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Nobel laureate Tom Cech wins 2017 Hazel Barnes Prize

Nobel laureate Tom Cech wins 2017 Hazel Barnes Prize

Nobel laureate Tom Cech wins 2017 Hazel Barnes Prize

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The possibilities and limits of using data to predict scientific discoveries

The possibilities and limits of using data to predict scientific discoveries

Amidst the vast and varied ecosystem of modern science, the emerging interdisciplinary field known as the “science of science” is exploring a difficult, but provocative, question: In the age of data science, are future discoveries now predictable?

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New broad-spectrum antiviral protein can inhibit HIV, other pathogens in some primates

New broad-spectrum antiviral protein can inhibit HIV, other pathogens in some primates

University of Colorado Boulder researchers discovered that a protein-coding gene called Schlafen11 (SLFN11) may induce a broad-spectrum cellular response against infection by viruses including HIV-1. The new research, which was recently published in the journal PLOS Pathogens, found that SLFN11's antiviral potency is highest in non-human primate species such as chimpanzees and orangutans, but less effective in humans and gorillas, indicating that the gene's effects have become highly species-specific over time when it comes to fighting off HIV-1.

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BioFrontiers postdoctoral fellow first Coloradan to receive prestigious award

BioFrontiers postdoctoral fellow first Coloradan to receive prestigious award

The 33-year-old, Berlin-born scientist developed a method using the CRISPR genome editing tool to attach fluorescent tags to telomerase enzymes and telomeres. Then he used a high-powered microscope to spy on their movements inside the nuclei of living human cancer cells. Schmidt received the prestigious Damon Runyan-Dale Frey Breakthrough Award for cancer research and aims to use the $100,000 award to further his groundbreaking research exploring precisely how the telomerase enzyme finds, attaches itself to and replenishes telomeres.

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$1.1 million grant funds CU Boulder research into next-generation vaccines

$1.1 million grant funds CU Boulder research into next-generation vaccines

The University of Colorado Boulder has received a $1.1 million grant from the Bill & Melinda Gates Foundation to develop next-generation vaccines that require no refrigeration and defend against infectious diseases with just one shot. If successful, those advancements could radically transform the difficult task of dispensing life-saving immunizations in developing countries — and improve convenience in every part of the world.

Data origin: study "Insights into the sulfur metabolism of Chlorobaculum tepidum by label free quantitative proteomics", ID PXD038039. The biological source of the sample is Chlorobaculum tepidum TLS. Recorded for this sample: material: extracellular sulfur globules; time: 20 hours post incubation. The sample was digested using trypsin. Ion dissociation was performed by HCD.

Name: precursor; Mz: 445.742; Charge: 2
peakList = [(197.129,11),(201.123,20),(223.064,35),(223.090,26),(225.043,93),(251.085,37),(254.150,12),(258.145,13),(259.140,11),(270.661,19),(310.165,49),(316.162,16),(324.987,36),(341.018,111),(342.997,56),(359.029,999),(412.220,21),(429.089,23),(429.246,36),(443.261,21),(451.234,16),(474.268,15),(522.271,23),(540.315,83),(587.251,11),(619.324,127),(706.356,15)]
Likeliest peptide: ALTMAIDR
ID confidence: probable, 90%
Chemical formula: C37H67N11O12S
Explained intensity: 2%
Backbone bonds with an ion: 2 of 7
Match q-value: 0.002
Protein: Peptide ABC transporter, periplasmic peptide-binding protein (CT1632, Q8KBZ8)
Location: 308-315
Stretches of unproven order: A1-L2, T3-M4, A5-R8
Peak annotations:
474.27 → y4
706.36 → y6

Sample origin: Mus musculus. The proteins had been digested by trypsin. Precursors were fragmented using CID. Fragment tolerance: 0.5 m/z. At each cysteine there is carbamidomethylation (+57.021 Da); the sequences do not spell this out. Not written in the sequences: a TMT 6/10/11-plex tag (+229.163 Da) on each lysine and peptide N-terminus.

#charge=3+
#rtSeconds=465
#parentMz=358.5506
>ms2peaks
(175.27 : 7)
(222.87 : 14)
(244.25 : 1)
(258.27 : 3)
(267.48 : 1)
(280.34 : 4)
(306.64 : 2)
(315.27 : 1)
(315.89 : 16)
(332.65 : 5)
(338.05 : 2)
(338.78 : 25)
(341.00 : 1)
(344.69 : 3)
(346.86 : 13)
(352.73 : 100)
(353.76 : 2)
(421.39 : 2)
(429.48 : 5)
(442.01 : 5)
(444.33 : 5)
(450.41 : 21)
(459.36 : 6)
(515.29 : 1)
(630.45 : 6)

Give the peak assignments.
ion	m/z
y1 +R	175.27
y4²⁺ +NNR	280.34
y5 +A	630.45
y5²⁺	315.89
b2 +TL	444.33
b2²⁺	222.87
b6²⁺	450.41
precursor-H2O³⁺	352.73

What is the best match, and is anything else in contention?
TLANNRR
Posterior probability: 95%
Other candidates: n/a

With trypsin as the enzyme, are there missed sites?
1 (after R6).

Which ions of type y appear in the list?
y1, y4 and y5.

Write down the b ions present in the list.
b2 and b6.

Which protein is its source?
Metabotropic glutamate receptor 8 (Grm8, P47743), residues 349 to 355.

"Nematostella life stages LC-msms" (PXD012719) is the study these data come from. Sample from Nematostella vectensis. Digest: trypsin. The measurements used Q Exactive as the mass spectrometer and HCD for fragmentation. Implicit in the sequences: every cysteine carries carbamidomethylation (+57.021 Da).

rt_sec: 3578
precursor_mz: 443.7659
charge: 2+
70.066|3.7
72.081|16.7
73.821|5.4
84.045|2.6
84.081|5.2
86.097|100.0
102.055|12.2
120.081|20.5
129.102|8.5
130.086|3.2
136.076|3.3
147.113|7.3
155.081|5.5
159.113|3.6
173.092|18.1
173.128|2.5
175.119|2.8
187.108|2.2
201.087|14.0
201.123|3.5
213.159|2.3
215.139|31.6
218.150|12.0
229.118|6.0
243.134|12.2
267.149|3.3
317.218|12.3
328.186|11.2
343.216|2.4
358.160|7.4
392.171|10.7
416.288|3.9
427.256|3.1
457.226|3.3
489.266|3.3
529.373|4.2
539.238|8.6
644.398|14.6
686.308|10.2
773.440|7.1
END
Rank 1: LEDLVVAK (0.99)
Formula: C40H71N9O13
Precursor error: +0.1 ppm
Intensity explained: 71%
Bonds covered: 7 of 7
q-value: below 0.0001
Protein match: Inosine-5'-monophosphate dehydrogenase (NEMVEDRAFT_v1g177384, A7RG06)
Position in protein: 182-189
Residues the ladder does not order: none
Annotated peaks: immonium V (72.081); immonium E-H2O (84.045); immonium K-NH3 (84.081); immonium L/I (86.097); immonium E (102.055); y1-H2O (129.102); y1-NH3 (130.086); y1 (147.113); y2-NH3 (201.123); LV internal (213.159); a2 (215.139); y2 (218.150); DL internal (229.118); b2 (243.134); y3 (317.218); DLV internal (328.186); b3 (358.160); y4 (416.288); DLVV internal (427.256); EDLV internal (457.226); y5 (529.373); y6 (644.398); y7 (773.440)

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Scientist develops a new way to look at a cellular shapeshifter

Scientist develops a new way to look at a cellular shapeshifter

Tubulin, a protein found in your cells, quietly lends itself to many life processes. It sorts itself into long chains, forming tubes that provide scaffolding for living cells. A versatile shapeshifter, tubulin can arrange itself into different structures during different types of cell behavior. Tubulin gained prominence for medical applications when Taxol, a chemical first found in the bark of the Pacific Yew tree, was developed as a treatment for ovarian, breast and lung cancers. Taxol binds to tubulin and makes it hard for the tubes to grow and shrink, preventing cancer cells from proliferating. “Tubulin is one molecule that does many things in cells,” says Assistant Professor of Physics, Loren Hough, a member of the BioFrontiers Institute. “We're trying to understand how tubulin can play so many different roles."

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CU Competes in International Genetically Engineered Machine Competition

CU Competes in International Genetically Engineered Machine Competition

The International Genetically Engineered Machine competition, or iGEM, is an annual synthetic biology competition that pits teams from schools from all over the world against each other with the goal of winning one of many possible awards. CU Boulder has been a participant for the last couple years, 2015 being no different.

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IQ Biology Blog: SIAM Life Sciences Conference in Boston

IQ Biology Blog: SIAM Life Sciences Conference in Boston

This July I attended the Society for Industrial and Applied Mathematics (SIAM) Conference on the Life Sciences in Boston. It was four days long, packed with talks, poster sessions, and unnecessary amounts of coffee. At the conference, I presented a poster on my latest research examining a molecular mechanism that is associated with aging in C. elegans. There were eight other graduate students from CU Boulder who gave presentations on topics, such as, biofilm dynamics, bacterial flocculation, wound healing, and disease outbreaks.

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Yeast gene rapidly evolves to attack viruses